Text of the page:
Saxony has long had a reputation for right-wing extremism. For years, it was one of the few states where the neo-Nazi National Democratic Party, or NPD, had representatives in the state parliament.
Voters kicked the NPD out in 2014, but that same year the far-right PEGIDA movement, or Patriotic Europeans against the Islamization of West, formed in Dresden. At its height in January 2015, some 25,000 people joined PEGIDA to protest in the streets of Dresden. It was the largest rally against Muslim immigration in all of Germany.
Then, the migrant crisis came in full force when Chancellor Angela Merkel opened Germany’s borders to hundreds of thousands of people, many of whom were Muslims fleeing war in the Middle East. Saxony became the site of some of the worst incidents of right-wing extremism. In February 2016, crowds in the village of Bautzen cheered after a building planned for use as a refugee shelter was set in flames.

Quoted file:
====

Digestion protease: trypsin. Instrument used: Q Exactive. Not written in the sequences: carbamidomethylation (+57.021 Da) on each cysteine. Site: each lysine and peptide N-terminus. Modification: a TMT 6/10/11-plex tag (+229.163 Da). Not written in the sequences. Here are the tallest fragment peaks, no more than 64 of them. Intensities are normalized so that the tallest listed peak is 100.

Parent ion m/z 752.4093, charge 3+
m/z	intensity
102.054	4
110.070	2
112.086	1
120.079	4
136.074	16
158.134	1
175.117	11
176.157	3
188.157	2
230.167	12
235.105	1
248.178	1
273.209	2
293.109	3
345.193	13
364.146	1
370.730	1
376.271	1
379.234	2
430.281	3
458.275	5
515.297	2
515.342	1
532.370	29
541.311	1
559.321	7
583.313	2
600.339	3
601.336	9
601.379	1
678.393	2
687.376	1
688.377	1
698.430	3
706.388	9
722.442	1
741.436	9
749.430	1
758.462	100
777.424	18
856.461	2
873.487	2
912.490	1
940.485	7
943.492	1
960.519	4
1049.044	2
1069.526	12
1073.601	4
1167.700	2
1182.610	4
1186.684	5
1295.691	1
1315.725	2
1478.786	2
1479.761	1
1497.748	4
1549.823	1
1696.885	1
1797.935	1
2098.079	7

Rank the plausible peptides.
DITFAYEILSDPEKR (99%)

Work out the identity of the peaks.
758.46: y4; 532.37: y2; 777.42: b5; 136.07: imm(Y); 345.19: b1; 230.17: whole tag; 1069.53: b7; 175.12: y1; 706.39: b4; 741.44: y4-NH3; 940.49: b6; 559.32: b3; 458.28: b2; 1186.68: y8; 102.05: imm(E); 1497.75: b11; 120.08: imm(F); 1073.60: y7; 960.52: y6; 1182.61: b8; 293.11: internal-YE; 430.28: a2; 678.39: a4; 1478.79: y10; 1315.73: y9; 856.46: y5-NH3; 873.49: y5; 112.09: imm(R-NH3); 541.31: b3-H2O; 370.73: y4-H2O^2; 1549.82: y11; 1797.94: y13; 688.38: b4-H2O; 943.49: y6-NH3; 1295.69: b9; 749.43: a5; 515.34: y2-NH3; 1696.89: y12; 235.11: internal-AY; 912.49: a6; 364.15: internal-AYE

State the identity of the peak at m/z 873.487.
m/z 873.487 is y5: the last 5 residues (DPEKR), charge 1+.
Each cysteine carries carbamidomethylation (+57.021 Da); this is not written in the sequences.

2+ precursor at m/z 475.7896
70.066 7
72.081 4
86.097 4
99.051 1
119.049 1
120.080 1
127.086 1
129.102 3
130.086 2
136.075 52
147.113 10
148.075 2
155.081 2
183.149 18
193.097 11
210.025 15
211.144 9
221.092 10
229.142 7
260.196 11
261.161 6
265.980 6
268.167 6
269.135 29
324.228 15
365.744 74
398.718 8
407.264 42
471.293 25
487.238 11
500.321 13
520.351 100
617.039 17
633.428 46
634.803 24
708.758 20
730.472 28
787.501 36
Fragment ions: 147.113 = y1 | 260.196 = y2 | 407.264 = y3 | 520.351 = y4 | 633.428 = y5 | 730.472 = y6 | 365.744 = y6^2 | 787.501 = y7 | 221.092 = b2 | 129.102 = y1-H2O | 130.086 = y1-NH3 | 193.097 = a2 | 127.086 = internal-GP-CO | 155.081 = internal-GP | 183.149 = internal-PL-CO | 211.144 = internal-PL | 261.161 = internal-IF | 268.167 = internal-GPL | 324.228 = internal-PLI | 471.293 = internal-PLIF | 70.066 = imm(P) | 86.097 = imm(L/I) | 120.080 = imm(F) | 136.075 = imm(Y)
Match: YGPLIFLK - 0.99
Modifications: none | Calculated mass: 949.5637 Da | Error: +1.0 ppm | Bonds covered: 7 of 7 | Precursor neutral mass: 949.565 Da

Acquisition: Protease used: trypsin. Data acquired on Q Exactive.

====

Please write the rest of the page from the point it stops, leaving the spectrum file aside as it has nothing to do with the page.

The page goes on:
The right-wing terrorist group National Socialist Underground, alleged to be responsible for a series of migrant murders across Germany, had its safe house in the village of Zwickau. The group went on a decade-long, nationwide killing spree that took the lives of nine immigrants and a policewoman.
This had Germans elsewhere in the country asking, “what is wrong with Saxony?” Political scientist Franz Walter, under the auspices of the federal government, sought to find out what exactly is going on in the eastern state, which borders Poland and the Czech Republic. Mr. Walter studied two small villages, Heidenau and Freital, as well as the Herrenberg district in the city of Erfurt.